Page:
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Harold McGee and Ruth Holmes Whitehead.
Illustrations by Kathy Kaulbach.

Halifax, Nimbus Publishing, c1983.
60pp, paper, $9.95 (cloth), $5.95 (paper).
ISBN 0-920852-23-8 (cloth), 0-920852-21-8 (paper).

Grades 6 and up.
Reviewed by Eve Williams.

Volume 11 Number 6.
1983 November.

All along the eastern shores of New Brunswick are intriguing coastal names such as "Buctouche" or big bay, "Shediac" or running far in and "Kou-chibouguac" or river of the long tide. These names are the faint evidence left us of a decimated race, the Micmac, who now barely number 10,000. The Micmac have long since left the coast and moved inland to reserves with poor soil and shrinking, logged-over forests.

Ruth Holmes Whitehead, curatorial assistant in history, at the Nova Scotia Museum and author of Micmac Quill-work* and Dr. Harold Franklin McGee, anthropologist at St Mary's University, Halifax, editor of The Native peoples of Atlantic Canada, have collaborated to produce a sympathetic and interesting study of the Micmac.

The Micmac is simply but effectively written. The authors explain in detail their environment, religion and philosophy, fishing, game and food, community and customs, etc., before the white man, and then the seemingly fatal choices and consequences once the Europeans moved in are all charted and explained. Each chapter has salient facts or summaries printed in heavy type in order to help the would-be scholar or researcher. Kathy R. Kaulbach, a graphic designer at the Nova-Scotia Museum, has beautifully illustrated this work. Every simple object such as a snowshoe or bow-loom rests on a textured background or quillwork or basket weave.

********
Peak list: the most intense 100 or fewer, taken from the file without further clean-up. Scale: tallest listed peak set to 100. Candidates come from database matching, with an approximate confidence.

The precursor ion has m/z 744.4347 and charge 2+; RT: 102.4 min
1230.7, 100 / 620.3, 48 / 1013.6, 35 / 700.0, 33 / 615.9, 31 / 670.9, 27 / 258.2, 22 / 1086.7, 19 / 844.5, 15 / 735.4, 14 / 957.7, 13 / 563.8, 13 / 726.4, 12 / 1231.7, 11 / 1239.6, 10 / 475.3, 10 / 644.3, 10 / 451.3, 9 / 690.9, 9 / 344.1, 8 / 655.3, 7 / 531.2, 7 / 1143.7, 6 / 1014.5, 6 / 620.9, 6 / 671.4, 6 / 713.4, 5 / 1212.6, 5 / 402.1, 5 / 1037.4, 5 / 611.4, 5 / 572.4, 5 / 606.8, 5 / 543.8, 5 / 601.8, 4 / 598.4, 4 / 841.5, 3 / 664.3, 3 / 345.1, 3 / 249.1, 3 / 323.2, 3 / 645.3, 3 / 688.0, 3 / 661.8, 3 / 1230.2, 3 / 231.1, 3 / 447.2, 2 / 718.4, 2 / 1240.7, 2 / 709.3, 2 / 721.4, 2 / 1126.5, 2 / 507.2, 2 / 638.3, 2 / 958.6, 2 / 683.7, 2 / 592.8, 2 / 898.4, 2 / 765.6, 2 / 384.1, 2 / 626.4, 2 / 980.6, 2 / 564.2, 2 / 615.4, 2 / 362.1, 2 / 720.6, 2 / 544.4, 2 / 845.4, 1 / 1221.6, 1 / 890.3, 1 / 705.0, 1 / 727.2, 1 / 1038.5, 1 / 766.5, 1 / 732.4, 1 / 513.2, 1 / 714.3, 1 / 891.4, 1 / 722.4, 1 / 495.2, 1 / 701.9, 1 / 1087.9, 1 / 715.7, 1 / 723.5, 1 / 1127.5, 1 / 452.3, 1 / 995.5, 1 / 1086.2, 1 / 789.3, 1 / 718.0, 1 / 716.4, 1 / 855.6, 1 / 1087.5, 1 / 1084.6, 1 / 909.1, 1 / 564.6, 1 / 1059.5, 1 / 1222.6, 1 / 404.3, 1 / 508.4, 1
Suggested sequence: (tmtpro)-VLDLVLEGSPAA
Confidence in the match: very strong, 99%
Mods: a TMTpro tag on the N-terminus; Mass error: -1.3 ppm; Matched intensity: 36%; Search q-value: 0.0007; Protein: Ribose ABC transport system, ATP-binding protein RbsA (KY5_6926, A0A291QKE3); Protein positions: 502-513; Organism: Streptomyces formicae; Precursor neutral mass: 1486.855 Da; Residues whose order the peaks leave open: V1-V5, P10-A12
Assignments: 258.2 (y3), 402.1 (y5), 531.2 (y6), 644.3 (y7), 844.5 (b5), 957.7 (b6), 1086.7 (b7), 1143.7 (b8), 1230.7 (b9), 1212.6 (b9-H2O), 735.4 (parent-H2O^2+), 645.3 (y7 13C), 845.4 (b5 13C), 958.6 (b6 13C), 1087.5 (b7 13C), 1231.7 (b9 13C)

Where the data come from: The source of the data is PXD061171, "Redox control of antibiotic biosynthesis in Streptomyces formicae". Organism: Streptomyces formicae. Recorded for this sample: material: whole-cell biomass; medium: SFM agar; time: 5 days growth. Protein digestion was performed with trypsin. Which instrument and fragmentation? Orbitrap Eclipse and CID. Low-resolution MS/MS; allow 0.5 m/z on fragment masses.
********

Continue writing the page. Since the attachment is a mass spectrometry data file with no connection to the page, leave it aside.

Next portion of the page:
Whitehead and McGee do not try to interpret the Micmac world from the Indian viewpoint as has been done in the past, notably by Frederick J. Pratson in Land of the Four Directions, nor do they give way to the temptation to wallow in legends as so often happens when writers explore the Indian world. Rather, they objectively describe the history and lifestyle of the Micmac, and I suspect their book might be one of the few resources on the North American Indians that will be read from cover to cover. This is entirely due to the clear brief exposition and careful organization employed by the authors. A not-particularly-studious visiting adolescent voluntarily read this book one afternoon this summer. Praise can come no higher! Purchase is recommended for any school library whether or not the Indians of North America are part of the curriculum. *Reviewed vol. X/4 1982 p.256

Eve Williams, MacNaughton H. S., Monet on, NB.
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